Published by Kartik Subramaniam
The Section 8 housing voucher program is at the center of recent debates in the California legislature and in the Appellate Division of the Sacramento Superior Court. Section 8 is designed to provide housing for very low income families, the elderly, and the disabled: the federal government provides the funding and local housing agencies distribute vouchers that essentially guarantee a portion of the rent to a landlord. The Section 8 recipient pays a portion of the rent and the housing agency sends a check for the remainder. Landlords have long chosen whether or not they would participate in Section 8. Federal law does not require landlords to participate, so states typically follow those guidelines. Now, however, arguments are being made that landlords should not be able to reject applications to rent for the reason that their income is from a Section 8 voucher.
The court case of Sacramento Manor v. Morris was of particular importance in this debate. Court proceedings began when Sacramento Manor ended its participation in the program, eventually evicting any remaining Section 8 tenants. The Sacramento Manor cites difficulties receiving payment on time as a significant reason for their intended exit from the program (an issue they blame on government administration of the Section 8 program, not the tenants). A tenant, Dorothy Morris, was sued for eviction and in her appeal claims elderly tenants and Section 8 tenants should be considered protected classes under the Unruh Civil Rights Act.
In February the California Apartment Association (CAA) filed a court brief arguing that participation in the Section 8 Housing voucher program should remain optional for landlords. The CAA claims “a myriad of valid business and policy reasons why owners should not be forced in to the program and why it should remain voluntary as intended under federal law”. In the brief the CAA also argues that the voluntary nature of the program is designed to incentivize people to join the program and that landlords should not be forced into permanent arrangements. Last week the plaintiff chose to drop the Section 8 protected class argument (for which the CAA claims credit), ending the threat to landlords—for now. Without the legal precedent of a court ruling, another person could bring a similar suit to court with a chance of success.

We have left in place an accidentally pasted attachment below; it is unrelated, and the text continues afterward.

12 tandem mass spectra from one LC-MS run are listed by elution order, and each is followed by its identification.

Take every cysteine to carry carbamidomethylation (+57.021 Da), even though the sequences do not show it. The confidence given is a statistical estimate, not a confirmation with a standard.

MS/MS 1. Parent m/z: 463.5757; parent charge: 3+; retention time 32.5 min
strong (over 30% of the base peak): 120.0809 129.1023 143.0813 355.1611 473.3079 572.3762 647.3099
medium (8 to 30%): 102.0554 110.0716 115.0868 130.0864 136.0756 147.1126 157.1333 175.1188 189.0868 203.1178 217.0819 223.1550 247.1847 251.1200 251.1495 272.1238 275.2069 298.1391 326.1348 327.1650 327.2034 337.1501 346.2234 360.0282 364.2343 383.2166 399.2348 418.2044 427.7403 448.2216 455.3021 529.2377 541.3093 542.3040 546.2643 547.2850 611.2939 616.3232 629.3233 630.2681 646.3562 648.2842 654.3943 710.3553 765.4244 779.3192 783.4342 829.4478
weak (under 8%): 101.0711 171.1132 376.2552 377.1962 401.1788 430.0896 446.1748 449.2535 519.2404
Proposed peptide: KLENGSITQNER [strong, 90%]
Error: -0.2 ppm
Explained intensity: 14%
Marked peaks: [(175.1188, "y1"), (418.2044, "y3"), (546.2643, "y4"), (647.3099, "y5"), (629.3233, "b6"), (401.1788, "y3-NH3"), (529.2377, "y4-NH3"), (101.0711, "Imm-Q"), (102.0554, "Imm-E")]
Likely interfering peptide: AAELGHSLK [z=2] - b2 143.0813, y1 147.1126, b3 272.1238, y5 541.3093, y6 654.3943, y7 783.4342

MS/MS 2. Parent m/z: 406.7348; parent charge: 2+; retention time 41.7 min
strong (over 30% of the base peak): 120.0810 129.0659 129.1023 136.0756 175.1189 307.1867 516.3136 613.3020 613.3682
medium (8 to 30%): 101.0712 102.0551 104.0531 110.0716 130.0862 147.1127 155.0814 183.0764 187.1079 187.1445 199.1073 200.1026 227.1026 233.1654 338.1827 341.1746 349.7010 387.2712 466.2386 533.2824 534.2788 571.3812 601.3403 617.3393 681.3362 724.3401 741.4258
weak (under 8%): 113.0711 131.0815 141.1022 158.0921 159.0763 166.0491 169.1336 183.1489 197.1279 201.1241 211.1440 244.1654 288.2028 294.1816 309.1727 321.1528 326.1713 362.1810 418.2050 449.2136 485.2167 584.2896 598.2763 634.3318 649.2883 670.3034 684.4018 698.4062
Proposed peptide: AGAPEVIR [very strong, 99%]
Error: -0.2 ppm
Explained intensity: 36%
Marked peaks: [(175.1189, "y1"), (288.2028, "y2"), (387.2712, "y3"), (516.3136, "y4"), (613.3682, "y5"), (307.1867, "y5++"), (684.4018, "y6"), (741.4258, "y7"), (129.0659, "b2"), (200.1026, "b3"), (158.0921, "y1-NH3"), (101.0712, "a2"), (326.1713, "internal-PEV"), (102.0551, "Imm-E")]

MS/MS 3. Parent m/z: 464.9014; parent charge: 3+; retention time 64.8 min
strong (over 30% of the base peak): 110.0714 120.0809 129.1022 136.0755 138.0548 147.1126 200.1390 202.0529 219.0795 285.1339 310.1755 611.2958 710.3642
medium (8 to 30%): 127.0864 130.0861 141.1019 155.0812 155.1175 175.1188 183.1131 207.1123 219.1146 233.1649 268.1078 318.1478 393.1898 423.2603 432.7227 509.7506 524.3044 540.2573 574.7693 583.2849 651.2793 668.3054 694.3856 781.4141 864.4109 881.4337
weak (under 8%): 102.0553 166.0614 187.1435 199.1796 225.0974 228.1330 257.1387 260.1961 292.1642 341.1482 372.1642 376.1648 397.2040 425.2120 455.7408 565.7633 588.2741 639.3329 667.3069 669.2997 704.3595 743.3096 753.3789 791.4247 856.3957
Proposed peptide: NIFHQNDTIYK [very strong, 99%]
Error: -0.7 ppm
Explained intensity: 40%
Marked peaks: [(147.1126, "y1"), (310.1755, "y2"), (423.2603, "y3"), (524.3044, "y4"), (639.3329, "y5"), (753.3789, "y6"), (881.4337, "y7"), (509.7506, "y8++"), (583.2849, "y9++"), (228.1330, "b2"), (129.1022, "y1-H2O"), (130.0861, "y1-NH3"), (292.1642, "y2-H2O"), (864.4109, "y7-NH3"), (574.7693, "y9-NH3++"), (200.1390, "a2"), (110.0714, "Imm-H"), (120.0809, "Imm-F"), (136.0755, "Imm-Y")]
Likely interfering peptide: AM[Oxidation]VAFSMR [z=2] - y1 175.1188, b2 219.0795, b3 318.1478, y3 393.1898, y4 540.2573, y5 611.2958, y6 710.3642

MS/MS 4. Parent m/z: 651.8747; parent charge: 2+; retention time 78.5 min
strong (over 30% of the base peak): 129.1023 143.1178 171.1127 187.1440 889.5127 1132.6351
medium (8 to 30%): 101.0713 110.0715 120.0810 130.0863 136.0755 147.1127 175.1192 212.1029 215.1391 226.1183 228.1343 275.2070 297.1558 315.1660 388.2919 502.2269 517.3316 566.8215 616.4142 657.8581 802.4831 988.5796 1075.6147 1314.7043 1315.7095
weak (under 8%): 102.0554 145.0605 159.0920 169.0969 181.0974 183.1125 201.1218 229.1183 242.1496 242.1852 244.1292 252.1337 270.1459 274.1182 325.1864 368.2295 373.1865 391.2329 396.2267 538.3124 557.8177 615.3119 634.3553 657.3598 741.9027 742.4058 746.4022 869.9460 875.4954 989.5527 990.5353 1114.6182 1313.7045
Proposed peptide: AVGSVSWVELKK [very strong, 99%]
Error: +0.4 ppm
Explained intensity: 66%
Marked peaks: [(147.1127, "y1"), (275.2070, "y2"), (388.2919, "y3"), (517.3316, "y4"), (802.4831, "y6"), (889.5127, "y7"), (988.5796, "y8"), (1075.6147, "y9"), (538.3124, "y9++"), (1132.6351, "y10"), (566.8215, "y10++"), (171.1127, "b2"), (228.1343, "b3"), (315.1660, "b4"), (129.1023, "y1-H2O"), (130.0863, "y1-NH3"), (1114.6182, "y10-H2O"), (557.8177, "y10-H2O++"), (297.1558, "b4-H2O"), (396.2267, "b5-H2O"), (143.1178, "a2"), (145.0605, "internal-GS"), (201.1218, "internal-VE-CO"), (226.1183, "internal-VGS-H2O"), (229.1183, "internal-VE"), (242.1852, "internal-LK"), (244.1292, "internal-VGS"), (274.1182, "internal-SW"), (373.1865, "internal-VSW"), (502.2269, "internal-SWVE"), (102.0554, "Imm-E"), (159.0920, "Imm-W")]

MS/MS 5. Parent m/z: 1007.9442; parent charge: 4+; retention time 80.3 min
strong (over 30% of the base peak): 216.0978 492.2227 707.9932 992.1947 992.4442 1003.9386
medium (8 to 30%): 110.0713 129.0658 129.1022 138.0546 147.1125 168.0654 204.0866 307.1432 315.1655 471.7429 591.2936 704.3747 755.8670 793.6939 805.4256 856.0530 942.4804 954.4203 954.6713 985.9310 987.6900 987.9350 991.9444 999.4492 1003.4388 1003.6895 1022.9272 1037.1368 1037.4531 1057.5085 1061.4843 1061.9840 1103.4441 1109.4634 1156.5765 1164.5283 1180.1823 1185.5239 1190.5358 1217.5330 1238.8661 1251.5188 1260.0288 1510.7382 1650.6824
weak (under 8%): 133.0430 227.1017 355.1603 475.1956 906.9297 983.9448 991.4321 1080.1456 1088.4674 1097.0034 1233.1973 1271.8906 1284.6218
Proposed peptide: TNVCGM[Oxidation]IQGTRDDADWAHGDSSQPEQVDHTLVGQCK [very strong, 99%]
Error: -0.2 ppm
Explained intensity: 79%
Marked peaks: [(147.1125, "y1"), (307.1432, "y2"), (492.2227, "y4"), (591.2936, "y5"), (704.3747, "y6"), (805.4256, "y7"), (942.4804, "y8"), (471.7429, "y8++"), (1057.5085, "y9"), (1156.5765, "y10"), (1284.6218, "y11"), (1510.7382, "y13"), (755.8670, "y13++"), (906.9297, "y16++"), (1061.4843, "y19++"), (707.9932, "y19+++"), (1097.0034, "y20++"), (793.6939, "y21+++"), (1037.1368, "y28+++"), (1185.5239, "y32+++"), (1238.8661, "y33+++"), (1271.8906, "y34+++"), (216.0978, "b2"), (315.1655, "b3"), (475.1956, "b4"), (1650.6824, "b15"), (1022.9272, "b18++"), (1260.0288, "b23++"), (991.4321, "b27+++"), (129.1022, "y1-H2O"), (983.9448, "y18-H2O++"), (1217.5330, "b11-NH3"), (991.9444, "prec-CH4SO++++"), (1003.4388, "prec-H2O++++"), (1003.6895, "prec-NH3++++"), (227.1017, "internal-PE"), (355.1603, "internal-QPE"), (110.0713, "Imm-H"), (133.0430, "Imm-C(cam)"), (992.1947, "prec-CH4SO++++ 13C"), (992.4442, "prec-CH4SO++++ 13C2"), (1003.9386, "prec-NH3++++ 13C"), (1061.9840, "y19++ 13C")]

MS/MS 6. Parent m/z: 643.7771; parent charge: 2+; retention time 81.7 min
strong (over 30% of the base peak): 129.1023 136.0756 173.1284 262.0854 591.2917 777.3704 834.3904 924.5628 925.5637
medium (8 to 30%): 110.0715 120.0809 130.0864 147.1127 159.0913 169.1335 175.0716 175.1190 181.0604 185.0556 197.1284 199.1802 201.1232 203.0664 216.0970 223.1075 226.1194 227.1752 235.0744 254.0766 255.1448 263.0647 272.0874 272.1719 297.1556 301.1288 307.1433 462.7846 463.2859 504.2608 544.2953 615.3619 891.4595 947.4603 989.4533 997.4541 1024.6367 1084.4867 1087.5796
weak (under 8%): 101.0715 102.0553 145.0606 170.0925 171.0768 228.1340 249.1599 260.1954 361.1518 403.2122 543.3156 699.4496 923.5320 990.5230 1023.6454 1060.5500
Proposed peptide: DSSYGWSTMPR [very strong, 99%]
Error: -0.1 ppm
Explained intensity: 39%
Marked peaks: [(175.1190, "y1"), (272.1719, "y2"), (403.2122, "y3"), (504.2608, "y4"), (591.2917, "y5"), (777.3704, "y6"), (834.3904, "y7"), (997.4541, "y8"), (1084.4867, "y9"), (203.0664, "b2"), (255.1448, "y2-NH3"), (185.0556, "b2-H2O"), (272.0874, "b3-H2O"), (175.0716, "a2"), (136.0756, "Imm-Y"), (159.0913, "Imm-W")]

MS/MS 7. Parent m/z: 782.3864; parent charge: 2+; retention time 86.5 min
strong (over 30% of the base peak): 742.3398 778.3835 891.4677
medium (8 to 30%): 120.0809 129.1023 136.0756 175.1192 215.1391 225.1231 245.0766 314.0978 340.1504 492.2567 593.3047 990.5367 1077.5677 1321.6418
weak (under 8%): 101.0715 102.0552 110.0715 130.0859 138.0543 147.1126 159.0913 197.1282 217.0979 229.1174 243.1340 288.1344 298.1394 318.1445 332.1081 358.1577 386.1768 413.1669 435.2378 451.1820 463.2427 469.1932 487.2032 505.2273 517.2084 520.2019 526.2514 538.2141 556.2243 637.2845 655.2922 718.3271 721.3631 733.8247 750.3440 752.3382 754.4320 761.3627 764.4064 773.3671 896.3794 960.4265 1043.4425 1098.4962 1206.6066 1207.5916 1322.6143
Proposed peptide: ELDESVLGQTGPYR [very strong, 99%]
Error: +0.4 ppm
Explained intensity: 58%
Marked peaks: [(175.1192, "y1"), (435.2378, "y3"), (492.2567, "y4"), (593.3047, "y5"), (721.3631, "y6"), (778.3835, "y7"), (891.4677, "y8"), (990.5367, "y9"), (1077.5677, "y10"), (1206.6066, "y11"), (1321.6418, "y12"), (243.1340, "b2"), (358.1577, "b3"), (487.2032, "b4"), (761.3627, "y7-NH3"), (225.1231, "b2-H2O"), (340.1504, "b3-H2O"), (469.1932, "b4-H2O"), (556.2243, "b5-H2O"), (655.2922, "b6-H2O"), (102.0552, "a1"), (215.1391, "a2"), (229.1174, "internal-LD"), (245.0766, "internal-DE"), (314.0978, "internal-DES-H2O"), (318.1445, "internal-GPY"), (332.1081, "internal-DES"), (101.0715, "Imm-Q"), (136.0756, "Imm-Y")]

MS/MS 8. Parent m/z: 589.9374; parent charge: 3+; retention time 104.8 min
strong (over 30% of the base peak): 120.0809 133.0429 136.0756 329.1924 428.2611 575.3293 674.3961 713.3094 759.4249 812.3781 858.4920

Meanwhile, State Senator Mark Leno (D, Senate District 11) has authored SB 1053, which ,if passed and signed into law, would classify those receiving Section 8 vouchers as a protected class under the Unruh Civil Rights Act, meaning discriminating based on a potential tenant receiving Section 8 vouchers would become illegal.According to Senator Leno, “All tenants should have a fair opportunity to apply for housing, regardless of whether they receive a housing voucher”, receiving support from housing-specific advocacy groups such as Housing California.
This would also mean that the recent developments in the Sacramento Manor v. Morris court case would become irrelevant as the legislature (and subsequently, the governor) settles the issue itself. California’s legislature has a strong Democratic majority and the state also has a blue governor, so it is quite possible that this Democrat-sponsored bill will in fact become law. The bill is currently placed on Appropriations Suspension file, meaning it is waiting to advance to the floor for voting.
Real estate professionals should keep an eye on these proceedings as they could greatly impact the renter’s market in California. There is also the obvious need to understand any and all protected classes in order to avoid discriminatory behavior in your business practices. We will be sure to update our readers as soon as possible when there is a development.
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